I disagree with your statement that the school was pointing their wands at all members of Slytherin House. I am copying my post fromt the Slytherin thread:

As I read the passage, the students who are defending Harry face Slytherin's table because that is where Pansy is. She is described as a figure who arose from the Slytherin table, which is the opposite side of the Hall from where Harry sits. I read it as a direction, like North or East. The passage does not say at all that the students point their wands at Slytherins in general. It says they are expressly looking at Pansy:

Quote:
Originally Posted by DH
Before Harry could speak, there was a massive movement. The Gryffindors in front of him stood facing, not Harry, but the Slytherins. Then the Hufflepuffs stood, and almost at the same moment the Ravenclaws, all of them with their backs to Harry, all of them looking at Pansy instead, and Harry, awestruck and overwhelmed, saw wands emerging everywhere, pulled from beneath cloaks and from under sleeves.
So I am not getting from that passage that the Slytherins were attacked or run out of the school at wandpoint.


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  #77  
Old February 7th, 2011, 8:39 pm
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Re: Minerva McGonagall: Character Analysis

Well...u could be right about that
But i still maintain that when she asked them to leave she didnt mean it that way. All she said was " if the rest of your house could follow you..".
I'm repeating this, but i think she was referring to those students who wanted to get away. She probably asssumed that most Slyths would not want to stay and thats why she said what she did, not realising that the ENTIRE SLYTH HOUSE took her words at face value.

(uh....this is in reply to arithmancer's post.)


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  #78  
Old February 7th, 2011, 8:39 pm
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Re: Minerva McGonagall: Character Analysis

Quote:
Originally Posted by OldMotherCrow View Post
So I am not getting from that passage that the Slytherins were attacked or run out of the school at wandpoint.
If McG had acted as I propose, this would have been clear to the students of Slytherin House. Heck, if all those student were all worried just about Pansy, they might have even lowered their wands voluntarily, or moved them to track her movements, once she headed for the exit, which would have been even better (though as Minerva cannot control the voluntary, unprompted actions of other students, she could not count on this happening.) This is why I propose she ought to have acted differently.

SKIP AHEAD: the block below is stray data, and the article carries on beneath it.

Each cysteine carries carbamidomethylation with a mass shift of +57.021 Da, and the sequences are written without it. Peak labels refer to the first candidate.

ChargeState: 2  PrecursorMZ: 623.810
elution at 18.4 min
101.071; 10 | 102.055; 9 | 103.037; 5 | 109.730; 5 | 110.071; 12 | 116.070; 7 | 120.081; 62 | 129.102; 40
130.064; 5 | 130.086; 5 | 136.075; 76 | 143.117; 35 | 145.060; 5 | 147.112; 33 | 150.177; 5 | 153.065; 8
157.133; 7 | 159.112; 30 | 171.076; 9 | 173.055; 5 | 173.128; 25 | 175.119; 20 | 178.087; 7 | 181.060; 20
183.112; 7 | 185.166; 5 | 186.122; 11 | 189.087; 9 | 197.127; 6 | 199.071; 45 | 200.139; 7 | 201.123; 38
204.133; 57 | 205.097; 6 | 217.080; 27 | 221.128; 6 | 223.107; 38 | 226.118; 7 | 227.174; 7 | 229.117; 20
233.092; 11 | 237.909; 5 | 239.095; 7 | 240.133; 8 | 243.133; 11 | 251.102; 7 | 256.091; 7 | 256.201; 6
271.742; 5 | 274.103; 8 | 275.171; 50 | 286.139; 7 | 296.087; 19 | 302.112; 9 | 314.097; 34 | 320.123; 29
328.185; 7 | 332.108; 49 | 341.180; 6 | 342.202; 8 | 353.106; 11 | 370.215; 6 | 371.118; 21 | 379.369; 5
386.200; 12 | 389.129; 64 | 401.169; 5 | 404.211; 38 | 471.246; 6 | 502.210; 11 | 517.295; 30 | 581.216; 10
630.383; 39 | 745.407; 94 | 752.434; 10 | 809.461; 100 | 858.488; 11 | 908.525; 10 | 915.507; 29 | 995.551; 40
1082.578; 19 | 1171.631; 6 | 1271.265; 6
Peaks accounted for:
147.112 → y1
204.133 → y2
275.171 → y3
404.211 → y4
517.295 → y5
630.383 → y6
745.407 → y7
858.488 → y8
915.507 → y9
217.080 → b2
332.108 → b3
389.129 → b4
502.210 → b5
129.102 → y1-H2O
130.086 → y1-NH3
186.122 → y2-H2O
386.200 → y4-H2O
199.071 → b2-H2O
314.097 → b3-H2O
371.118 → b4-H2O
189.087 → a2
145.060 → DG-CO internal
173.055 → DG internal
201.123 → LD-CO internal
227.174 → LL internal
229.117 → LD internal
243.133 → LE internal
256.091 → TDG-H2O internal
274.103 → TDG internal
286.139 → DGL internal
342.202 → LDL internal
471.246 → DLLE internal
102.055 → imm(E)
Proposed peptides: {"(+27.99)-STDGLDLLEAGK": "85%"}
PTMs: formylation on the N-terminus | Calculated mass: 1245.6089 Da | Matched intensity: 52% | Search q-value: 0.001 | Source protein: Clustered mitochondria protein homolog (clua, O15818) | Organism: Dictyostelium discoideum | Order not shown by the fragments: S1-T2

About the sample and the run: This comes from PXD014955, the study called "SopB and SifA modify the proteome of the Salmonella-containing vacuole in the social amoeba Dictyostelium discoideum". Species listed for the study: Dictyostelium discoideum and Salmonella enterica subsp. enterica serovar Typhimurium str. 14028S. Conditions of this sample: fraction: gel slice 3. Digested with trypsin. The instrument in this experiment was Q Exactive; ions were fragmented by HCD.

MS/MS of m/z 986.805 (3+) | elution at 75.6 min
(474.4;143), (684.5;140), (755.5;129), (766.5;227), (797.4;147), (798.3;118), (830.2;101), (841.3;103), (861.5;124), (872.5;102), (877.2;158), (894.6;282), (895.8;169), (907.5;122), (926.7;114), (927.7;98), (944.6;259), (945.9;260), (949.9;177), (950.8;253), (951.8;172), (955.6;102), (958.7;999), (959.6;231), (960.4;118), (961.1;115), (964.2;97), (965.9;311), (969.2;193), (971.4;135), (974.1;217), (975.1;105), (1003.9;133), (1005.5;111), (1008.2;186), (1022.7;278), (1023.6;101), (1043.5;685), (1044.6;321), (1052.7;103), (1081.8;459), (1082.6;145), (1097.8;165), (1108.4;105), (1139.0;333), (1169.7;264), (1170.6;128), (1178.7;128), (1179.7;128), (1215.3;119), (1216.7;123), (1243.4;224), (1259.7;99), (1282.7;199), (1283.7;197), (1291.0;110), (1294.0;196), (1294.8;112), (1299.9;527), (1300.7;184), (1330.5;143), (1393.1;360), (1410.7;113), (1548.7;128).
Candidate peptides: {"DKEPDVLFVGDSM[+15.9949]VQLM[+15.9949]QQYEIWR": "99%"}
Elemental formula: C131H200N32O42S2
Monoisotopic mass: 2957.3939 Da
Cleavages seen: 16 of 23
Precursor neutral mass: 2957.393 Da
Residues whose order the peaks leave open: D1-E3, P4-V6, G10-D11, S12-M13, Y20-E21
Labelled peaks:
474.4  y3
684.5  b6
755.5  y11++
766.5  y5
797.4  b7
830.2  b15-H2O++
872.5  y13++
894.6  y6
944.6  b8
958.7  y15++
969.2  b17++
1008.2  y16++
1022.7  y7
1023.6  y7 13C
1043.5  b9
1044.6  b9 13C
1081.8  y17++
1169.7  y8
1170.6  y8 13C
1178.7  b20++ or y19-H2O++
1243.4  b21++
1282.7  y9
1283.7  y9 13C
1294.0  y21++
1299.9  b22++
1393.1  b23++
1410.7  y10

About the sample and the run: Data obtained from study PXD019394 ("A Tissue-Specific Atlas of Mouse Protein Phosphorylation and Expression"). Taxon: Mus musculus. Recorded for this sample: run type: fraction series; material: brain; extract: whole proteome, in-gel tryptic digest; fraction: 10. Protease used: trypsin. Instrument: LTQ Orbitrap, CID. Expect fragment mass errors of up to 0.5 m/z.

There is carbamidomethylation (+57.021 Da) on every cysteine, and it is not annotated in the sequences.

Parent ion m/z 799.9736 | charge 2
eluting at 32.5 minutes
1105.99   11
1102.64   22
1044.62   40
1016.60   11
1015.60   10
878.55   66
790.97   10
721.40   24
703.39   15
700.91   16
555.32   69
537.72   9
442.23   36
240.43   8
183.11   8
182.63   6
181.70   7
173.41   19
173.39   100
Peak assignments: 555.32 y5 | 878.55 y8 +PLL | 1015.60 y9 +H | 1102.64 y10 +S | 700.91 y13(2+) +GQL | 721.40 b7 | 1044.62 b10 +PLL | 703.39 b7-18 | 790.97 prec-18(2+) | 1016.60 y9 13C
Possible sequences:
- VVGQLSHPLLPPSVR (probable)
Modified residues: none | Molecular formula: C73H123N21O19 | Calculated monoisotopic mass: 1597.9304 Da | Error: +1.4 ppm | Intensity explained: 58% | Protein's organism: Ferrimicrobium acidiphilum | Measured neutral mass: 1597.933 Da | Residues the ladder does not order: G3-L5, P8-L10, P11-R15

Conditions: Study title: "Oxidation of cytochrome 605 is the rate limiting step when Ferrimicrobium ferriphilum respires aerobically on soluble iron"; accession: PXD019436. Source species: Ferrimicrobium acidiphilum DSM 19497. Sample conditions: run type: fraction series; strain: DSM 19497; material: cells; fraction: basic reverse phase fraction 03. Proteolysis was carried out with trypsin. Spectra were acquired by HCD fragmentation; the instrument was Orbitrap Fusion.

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  #79  
Old February 7th, 2011, 8:43 pm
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Re: Minerva McGonagall: Character Analysis

Quote:
Originally Posted by arithmancer View Post
I would like to preface my remarks by noting that Minerva McGonagall is one of my favorite adult characters; I like only Dumbledore and Snape better.
mine too.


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  #80  
Old February 7th, 2011, 8:46 pm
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Re: Minerva McGonagall: Character Analysis

Quote:
Originally Posted by iluvseverus View Post
All she said was " if the rest of your house could follow you..".
I'm repeating this, but i think she was referring to those students who wanted to get away. She probably asssumed that most Slyths would not want to stay and thats why she said what she did, not realising that the ENTIRE SLYTH HOUSE took her words at face value.

(uh....this is in reply to arithmancer's post.)
Yes, I think if someone had pointed this out to her she would have agreed Slytherin students could stay if they chose. But I also think you are right, and she was not expecting any to stay.